Qoyllur Rit’i

June 23rd, 2008

An event which attracts over 10,000 people each year, mostly local Quechua and Aymara people, Qoyllur Rit’i is a Catholic tradition wholly invented by the indigenous in the 18th Century. This religious experience, rather than being violently imposed on them from Europe, belongs completely to them and is gaining popularity among outsiders.

The tale begins in 1780 with little Mariano Mayta, a young indigenous boy from a peasant cattle-herding family. Angered by his older brother’s repeated bullying, he one day abandoned his watch and wandered up the snow-capped Mount Colquepunku above his Cusco valley home.

Above the snow line of Mount Colquepunku he met another young boy who called himself Manuel. Becoming friends, Manuel offered him bread, so Mariano stayed and ate – not returning home.

Mariano’s father worried by his son’s disappearance and angered that he had just abandoned the herd, went looking for him. What he found left him astonished – the herd was bigger and there was Mariano returning from the mountain.

Pleased by whatever the boy had done to increase the family’s wealth, the father rewarded him by sending him to Cusco to buy new clothes. Mariano asked, since he had done so well and all, if he might be able to buy some for his new friend. His father agreed.

Before leaving, he met with Manuel to take a sample of the cloth used for his current single change of clothes so he could buy something similar. When he arrived in Cusco he couldn’t find anyone making clothes with that type of cloth. Unbeknown to Mariano the cloth was very fine and only used by the bishop of Cusco. On having this explained to him, he went to see the bishop to see if he could get some.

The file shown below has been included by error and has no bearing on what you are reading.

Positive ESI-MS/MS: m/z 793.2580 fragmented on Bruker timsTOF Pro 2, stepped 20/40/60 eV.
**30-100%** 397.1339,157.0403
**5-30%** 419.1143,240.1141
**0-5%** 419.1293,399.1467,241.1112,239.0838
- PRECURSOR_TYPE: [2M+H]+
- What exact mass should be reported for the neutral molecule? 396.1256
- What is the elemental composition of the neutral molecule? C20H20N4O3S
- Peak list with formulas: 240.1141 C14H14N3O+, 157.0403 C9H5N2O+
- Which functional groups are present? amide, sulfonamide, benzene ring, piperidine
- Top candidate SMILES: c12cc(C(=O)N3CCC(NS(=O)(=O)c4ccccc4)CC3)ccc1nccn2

When he heard the story, the bishop ordered an inquiry and sent a group to the mountain to meet with this strange boy Manuel. Mariano led the group, headed by the priest of Ocongate, up the mountain.

They found Manuel dressed in brilliant white with a bright light emanating from him. Unable to stand the brightness, they descended, and after being joined by more people, climbed again.

They saw the same figure, but this time were able to get close. They touched the silent glowing Manuel and he instantly turned into a bush, from which a bloodied figure of Christ was hanging in agony.

Mariano, not understanding what he was seeing and believing his friend to have been harmed, died on the spot from shock. He was buried under the rock on which Manuel last appeared.

The bush was sent to Spain and never returned. Angry locals were placated only when a replica was placed in the same location. Since then, once a year at the same time (late May, early Jun) of year, a pilgrimage is made.

Many locals, Aymara and Quechua make the pilgrimage, but in recent years both Peruvian and foreign tourists have been joining in, attracted by the indigenous nature of the festival and the variety of traditional dress and customs.

Photos by Carlos Díaz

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